Despite their disputes, Paris and Berlin endeavor to reconnect dialogue

After a week of bilateral meetings intended to mitigate tensions, the French Prime Minister goes for the first time to Berlin on Friday November 25.

by Thomas Wieder (Berlin, correspondent )

After having seriously coughing, the Franco-German engine restarts. In the space of a week, no less than four German ministers (transport, foreign affairs, economics and finance) succeeded themselves in Paris, before the French Prime Minister, Elisabeth Borne, went in turn to Berlin, Friday, November 25, where she will be received by the Chancellor, Olaf Scholz, then by the Vice-Chancellor and Minister of the Economy, Robert Habeck. A visit preceded by that of the Minister of Culture, Rima Abdul Malak, present, Thursday, in Berlin for the opening of 22 e week of the French film, alongside her German counterpart, Claudia Roth.

One month after the cancellation of the Council of Ministers Franco-German, scheduled for October 26, in Fontainebleau (Seine-et-Marne), and the severe words pronounced by Emmanuel Macron in Brussels, October 20-“He n ‘is good neither for Europe nor for Germany that [the latter] isolates himself ” -, the will to reconnect the dialogue is obvious. “We undoubtedly went too far in the display of dissensions, observes a French minister. It was therefore urgent to work on our convergences, especially after the G20 summit [of November 15 and 16, in Bali, in Indonesia] which Rés reminded us how important it is to be united at European level and therefore first between French and Germans. “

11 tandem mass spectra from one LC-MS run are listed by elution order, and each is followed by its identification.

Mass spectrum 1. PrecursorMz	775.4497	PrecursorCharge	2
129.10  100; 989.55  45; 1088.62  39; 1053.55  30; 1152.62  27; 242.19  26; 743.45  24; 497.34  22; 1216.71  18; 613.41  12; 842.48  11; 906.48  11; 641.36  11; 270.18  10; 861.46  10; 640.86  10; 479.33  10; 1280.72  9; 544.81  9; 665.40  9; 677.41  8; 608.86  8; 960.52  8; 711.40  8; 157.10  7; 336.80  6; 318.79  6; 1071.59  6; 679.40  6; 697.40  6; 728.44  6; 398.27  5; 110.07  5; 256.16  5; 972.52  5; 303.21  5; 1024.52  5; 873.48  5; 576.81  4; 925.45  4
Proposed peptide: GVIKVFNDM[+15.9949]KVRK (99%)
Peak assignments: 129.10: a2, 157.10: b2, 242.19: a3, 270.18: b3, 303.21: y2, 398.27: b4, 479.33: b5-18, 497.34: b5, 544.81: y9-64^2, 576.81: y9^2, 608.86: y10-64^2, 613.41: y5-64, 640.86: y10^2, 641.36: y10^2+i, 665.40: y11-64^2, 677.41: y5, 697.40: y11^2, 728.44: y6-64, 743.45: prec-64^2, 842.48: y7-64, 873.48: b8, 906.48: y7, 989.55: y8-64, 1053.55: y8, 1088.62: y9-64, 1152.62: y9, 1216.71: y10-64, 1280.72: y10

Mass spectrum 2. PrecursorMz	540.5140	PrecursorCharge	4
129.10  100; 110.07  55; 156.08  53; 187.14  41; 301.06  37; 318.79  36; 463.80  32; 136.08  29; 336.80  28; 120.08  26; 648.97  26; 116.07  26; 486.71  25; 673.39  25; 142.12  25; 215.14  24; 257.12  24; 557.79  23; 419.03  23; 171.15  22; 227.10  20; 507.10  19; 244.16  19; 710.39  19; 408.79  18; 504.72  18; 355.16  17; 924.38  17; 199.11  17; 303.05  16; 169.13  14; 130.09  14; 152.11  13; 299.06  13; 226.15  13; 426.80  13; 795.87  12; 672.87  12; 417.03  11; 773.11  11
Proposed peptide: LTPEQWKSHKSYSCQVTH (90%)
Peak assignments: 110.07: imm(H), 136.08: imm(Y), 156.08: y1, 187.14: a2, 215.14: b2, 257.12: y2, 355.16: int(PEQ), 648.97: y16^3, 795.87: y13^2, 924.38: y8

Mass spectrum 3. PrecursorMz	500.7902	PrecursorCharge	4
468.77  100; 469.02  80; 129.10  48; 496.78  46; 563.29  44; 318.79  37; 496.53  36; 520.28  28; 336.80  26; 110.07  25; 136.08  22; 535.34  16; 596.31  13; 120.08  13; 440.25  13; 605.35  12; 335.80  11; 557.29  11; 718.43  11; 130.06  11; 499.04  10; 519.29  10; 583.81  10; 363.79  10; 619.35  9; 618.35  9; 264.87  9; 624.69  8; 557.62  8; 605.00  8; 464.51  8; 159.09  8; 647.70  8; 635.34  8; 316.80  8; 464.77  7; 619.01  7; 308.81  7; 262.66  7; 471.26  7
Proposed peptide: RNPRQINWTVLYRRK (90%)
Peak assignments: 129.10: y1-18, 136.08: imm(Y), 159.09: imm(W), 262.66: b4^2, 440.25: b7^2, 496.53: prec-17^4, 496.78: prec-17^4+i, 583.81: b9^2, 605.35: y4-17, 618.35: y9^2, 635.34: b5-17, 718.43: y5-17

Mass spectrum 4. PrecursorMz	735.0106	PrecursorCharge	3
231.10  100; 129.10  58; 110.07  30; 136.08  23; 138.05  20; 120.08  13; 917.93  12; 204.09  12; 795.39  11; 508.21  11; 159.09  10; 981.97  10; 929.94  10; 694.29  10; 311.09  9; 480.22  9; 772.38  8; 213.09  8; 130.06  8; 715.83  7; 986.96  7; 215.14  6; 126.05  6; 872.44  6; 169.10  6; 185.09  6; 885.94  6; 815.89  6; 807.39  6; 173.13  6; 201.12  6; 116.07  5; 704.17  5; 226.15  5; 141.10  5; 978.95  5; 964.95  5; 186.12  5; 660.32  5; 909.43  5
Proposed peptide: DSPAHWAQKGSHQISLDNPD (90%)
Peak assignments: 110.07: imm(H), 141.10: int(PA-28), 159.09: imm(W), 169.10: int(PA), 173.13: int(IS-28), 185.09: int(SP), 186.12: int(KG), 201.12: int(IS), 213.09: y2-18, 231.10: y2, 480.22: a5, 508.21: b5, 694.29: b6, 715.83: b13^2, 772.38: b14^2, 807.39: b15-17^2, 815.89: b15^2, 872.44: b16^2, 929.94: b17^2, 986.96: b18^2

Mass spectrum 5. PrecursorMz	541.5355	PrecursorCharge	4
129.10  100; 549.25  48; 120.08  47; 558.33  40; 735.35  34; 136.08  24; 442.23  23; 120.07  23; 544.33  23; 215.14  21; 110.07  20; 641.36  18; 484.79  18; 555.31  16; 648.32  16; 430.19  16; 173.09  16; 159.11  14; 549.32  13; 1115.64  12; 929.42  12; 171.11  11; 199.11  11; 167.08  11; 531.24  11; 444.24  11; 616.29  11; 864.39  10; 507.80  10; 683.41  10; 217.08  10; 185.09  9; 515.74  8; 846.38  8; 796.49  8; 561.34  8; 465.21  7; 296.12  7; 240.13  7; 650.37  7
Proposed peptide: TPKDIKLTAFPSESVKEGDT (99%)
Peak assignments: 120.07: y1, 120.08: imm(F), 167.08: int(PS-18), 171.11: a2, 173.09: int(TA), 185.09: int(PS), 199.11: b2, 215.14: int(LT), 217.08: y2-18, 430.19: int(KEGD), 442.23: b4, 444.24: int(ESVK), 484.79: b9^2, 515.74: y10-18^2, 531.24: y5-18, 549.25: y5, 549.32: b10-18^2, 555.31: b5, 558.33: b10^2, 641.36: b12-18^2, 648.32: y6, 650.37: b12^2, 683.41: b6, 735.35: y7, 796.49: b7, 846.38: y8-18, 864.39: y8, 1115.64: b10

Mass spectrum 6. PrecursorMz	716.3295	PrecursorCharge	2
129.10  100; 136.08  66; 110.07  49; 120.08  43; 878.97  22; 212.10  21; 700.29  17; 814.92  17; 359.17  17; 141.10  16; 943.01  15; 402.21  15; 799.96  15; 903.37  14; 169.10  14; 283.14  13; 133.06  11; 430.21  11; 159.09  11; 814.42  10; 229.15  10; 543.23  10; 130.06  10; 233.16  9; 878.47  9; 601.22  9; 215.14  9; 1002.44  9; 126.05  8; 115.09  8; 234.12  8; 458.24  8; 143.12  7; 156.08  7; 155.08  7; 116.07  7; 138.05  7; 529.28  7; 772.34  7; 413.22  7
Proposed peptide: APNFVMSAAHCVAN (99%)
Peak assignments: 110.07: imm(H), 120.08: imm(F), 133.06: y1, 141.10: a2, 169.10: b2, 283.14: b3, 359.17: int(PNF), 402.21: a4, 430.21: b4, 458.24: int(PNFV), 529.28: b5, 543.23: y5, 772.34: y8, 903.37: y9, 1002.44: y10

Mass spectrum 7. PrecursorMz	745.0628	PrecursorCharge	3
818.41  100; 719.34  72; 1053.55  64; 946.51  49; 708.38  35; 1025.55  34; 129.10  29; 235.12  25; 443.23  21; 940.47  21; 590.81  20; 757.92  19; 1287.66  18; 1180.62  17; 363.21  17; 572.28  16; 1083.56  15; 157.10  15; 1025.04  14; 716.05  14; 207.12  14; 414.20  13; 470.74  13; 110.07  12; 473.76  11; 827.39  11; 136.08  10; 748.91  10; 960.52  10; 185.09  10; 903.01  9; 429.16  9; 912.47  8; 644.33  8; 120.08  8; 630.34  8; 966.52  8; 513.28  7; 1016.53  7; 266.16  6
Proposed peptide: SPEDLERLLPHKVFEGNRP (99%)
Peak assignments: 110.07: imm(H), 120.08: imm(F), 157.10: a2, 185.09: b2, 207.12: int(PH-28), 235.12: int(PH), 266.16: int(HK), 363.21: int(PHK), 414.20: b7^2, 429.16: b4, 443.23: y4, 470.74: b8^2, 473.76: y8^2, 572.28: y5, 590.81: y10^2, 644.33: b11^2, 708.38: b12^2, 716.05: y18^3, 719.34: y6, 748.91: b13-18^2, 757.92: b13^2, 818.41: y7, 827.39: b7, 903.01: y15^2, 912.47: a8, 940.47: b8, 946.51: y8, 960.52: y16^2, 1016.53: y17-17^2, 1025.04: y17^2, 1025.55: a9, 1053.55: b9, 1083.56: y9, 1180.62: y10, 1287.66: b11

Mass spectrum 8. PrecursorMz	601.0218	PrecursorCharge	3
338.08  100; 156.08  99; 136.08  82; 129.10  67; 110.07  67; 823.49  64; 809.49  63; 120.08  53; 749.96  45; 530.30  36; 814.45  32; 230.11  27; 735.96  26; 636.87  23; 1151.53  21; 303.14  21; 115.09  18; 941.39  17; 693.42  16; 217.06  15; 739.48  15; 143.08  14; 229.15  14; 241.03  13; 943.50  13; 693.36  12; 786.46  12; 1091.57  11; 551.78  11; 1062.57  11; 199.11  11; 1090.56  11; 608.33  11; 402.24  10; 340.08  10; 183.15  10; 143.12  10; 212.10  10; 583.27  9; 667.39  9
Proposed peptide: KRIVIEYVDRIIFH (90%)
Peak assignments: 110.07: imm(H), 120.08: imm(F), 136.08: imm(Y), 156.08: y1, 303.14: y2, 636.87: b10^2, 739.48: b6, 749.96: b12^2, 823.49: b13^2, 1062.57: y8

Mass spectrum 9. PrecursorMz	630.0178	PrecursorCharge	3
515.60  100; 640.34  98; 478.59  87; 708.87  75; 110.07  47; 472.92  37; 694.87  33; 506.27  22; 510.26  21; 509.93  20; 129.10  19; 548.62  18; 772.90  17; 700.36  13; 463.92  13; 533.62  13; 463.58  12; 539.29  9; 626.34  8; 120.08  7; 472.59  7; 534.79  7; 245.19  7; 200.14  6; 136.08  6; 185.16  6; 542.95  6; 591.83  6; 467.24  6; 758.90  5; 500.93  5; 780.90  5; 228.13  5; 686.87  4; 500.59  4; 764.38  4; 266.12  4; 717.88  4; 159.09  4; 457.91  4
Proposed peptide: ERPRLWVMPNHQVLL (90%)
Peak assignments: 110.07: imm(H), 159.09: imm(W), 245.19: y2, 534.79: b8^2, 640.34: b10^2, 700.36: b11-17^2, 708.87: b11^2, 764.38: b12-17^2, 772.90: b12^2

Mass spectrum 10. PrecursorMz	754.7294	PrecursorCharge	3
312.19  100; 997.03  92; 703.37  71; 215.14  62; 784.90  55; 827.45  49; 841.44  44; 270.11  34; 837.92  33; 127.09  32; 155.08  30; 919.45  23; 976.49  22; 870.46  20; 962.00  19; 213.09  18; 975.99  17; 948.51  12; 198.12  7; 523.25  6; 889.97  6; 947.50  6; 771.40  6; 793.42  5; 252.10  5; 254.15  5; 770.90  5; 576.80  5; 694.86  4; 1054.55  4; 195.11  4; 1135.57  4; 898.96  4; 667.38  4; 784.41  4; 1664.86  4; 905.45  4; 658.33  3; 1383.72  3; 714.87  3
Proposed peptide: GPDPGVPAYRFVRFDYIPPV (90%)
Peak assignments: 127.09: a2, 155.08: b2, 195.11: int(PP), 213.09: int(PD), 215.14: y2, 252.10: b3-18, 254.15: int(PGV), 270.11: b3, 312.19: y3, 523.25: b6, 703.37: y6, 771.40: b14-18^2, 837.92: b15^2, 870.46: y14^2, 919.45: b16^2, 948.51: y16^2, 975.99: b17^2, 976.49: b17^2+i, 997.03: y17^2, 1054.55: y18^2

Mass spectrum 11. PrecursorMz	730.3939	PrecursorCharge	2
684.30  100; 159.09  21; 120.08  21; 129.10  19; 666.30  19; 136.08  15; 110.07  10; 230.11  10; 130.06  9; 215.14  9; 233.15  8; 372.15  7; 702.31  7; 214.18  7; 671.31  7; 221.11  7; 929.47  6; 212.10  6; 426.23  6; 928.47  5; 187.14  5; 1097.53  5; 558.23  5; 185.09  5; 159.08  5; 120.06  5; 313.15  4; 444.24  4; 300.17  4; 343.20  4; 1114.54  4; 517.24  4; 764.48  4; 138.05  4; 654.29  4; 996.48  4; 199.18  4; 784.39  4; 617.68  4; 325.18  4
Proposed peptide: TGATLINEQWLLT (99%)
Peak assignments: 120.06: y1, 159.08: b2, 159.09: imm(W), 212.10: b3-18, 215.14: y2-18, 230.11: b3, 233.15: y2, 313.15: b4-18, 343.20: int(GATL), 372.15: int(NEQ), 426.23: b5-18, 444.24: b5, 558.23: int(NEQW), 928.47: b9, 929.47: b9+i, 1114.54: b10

On both sides, the marks of an intelligence are multiple. In Paris, Monday, German Foreign Minister Annalena Baerbock has not only found her counterpart, Catherine Colonna, for an exchange with young people at the Montaigne high school, but she also spoke with Emmanuel Macron Elysium. The same day, the Minister of the Economy, Bruno Le Maire, dinner alone with Robert Habeck, before accompanying him, the next day, to an appointment with the French president. He also owed a dinner on Thursday, with Christian Lindner, the German Minister of Finance, also passing through the French capital. 2> “close links”

On the German side, the concern to dispel the misunderstandings is manifest. At the end of September, the Elysée had very little appreciated not to have been informed before the 200 billion euros aid plan, announced by Olaf Scholz, to cope with the outbreak of energy prices. To settle the dispute, the German ambassador to France, Hans-Dieter Lucas, took the pen to ensure, in the columns of Ouest-France, on November 19, that this plan is not a “unfair attempt to ‘Advantage the German industry “, unlike the reading which has been made of it in several European capitals, including Paris.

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/Media reports cited above.